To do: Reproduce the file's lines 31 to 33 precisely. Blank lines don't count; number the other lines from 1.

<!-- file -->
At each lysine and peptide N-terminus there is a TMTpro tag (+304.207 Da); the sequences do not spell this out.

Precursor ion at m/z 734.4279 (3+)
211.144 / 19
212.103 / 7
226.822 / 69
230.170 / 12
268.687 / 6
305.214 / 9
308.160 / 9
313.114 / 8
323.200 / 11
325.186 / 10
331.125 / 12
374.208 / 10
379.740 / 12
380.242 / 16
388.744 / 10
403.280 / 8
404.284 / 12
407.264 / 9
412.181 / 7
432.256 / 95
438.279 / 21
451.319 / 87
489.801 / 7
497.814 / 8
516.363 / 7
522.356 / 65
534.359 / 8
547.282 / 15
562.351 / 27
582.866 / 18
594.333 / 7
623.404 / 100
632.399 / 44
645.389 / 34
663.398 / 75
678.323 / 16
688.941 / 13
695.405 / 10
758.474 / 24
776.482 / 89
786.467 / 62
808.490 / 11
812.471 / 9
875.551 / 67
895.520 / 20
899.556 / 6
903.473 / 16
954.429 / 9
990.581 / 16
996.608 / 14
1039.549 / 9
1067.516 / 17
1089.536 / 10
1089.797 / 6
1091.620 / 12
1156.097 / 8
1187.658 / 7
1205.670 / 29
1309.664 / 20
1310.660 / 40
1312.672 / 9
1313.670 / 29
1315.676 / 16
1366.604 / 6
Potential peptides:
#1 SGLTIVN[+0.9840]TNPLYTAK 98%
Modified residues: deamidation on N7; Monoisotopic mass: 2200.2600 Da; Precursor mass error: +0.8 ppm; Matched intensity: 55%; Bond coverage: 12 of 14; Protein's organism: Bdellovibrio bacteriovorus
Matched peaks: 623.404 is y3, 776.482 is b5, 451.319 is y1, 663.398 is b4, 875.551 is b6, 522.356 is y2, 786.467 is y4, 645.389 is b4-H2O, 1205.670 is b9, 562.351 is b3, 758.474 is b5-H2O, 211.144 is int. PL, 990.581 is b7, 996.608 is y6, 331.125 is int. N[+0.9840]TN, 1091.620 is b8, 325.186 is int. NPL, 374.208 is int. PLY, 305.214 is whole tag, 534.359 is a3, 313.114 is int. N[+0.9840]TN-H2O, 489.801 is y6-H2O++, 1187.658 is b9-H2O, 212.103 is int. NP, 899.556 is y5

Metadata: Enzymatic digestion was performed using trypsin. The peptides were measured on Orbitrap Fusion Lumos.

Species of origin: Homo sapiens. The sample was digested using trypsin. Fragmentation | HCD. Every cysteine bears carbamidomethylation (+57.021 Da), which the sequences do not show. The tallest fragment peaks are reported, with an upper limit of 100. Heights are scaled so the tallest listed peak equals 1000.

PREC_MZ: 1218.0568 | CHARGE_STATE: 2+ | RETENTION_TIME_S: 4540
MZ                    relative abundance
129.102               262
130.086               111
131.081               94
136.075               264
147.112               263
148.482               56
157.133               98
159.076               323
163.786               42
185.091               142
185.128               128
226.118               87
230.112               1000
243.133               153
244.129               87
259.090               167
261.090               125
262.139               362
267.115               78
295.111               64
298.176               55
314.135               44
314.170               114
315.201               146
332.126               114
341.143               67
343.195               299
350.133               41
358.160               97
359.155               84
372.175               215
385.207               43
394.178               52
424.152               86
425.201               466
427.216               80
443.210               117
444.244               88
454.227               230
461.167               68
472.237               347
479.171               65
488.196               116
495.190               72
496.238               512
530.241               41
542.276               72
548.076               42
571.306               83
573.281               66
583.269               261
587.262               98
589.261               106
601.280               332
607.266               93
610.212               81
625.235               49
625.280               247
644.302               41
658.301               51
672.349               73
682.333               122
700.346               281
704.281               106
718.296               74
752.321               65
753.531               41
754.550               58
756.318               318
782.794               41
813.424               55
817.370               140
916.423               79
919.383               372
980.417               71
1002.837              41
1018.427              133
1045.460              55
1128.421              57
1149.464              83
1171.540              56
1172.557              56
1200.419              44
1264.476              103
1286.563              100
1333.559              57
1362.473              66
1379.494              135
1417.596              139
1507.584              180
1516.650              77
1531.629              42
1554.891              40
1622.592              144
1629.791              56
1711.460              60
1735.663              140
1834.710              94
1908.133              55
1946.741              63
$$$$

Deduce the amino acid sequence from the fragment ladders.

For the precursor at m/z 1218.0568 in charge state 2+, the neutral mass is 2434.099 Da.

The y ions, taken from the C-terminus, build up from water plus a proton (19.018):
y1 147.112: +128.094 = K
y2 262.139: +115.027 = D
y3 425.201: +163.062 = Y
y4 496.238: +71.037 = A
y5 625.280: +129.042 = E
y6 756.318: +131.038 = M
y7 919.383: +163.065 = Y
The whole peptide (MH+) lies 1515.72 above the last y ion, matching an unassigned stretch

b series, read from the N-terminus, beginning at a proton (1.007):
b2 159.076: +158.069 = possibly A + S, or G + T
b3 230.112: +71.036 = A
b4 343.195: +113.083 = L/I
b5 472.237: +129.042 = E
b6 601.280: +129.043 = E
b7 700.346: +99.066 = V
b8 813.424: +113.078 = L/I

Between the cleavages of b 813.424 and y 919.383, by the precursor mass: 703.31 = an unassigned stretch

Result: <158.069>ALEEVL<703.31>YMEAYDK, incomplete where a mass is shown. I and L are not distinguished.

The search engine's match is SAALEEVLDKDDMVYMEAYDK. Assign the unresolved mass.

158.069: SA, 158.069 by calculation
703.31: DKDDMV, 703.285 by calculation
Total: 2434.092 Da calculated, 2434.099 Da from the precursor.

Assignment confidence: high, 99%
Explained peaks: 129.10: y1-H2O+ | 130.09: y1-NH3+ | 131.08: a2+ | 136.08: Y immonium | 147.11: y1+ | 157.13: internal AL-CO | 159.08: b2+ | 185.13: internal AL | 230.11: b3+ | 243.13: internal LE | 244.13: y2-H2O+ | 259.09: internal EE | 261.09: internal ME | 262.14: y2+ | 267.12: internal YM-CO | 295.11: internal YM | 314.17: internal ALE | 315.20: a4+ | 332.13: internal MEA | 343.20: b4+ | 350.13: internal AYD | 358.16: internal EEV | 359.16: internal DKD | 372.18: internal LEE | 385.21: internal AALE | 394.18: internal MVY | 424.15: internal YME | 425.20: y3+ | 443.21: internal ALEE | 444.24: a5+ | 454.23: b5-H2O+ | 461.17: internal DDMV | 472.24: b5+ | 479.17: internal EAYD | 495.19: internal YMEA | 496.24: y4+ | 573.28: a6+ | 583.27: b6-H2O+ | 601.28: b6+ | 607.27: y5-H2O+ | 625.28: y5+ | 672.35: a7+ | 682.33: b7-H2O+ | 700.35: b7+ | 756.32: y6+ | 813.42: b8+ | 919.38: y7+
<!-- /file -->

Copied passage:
562.351 / 27
582.866 / 18
594.333 / 7